SALAR DE UYUNI, Bolivia, May 23 (Reuters) – On Bolivia’s Salar de Uyuni, a vast white salt flat that feels almost otherworldly, Karina Quispe is watching from the sidelines a global resource race for the world’s largest – and almost untapped – trove of battery metal lithium.
Her village on the edge of the salar – from where most of the men have migrated to Chile to find work – has so far seen few jobs or benefits from the mineral wealth beneath the plains.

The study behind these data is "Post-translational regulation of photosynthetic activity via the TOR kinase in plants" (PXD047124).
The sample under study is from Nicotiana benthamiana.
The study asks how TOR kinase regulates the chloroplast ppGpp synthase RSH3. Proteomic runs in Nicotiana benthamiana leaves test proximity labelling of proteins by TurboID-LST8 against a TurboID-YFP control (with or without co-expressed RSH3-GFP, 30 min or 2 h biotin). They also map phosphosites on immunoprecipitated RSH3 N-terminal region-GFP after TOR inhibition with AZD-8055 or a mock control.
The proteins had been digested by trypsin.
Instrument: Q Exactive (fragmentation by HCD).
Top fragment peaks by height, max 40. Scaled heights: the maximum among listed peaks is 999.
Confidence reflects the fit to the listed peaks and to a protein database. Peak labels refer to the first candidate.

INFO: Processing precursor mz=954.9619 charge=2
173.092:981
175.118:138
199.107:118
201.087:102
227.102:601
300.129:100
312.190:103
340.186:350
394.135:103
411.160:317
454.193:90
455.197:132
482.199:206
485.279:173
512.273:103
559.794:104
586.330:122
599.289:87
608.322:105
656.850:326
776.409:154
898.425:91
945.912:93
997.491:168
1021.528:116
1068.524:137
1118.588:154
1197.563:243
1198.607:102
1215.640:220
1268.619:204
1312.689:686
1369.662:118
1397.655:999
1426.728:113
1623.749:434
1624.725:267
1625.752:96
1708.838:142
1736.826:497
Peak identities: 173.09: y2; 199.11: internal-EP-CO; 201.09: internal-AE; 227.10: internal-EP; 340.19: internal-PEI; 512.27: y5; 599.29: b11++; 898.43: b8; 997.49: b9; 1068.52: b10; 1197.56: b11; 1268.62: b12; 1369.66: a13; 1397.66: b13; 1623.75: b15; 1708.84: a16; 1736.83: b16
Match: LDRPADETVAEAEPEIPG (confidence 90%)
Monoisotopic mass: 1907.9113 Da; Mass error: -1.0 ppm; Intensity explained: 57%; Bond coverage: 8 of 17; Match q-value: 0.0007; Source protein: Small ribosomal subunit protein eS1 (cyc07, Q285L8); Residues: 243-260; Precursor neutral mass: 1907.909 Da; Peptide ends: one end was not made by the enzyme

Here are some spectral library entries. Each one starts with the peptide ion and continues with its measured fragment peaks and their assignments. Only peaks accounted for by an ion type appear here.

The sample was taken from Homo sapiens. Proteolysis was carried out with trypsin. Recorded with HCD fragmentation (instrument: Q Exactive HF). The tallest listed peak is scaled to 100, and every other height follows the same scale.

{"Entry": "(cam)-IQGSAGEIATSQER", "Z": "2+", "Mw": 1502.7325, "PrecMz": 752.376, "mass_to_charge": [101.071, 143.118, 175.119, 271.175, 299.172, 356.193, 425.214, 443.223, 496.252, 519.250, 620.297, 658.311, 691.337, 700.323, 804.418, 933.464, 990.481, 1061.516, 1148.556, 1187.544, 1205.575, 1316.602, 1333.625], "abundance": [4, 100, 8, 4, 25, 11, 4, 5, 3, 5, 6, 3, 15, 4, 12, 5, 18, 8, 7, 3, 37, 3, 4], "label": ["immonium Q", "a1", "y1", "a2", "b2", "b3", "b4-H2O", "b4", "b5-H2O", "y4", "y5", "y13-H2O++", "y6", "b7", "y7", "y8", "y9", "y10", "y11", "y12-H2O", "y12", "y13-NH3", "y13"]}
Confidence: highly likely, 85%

“This is a forgotten town,” said Quispe. As the government readies to award a lithium mining project to one or more of a global array of suitors, she is hopeful that could change.
It is the South American country’s most ambitious effort yet to exploit its lithium at a time when carmakers and governments are scrambling to secure supplies for the metal that is needed for the batteries powering the electric vehicle revolution.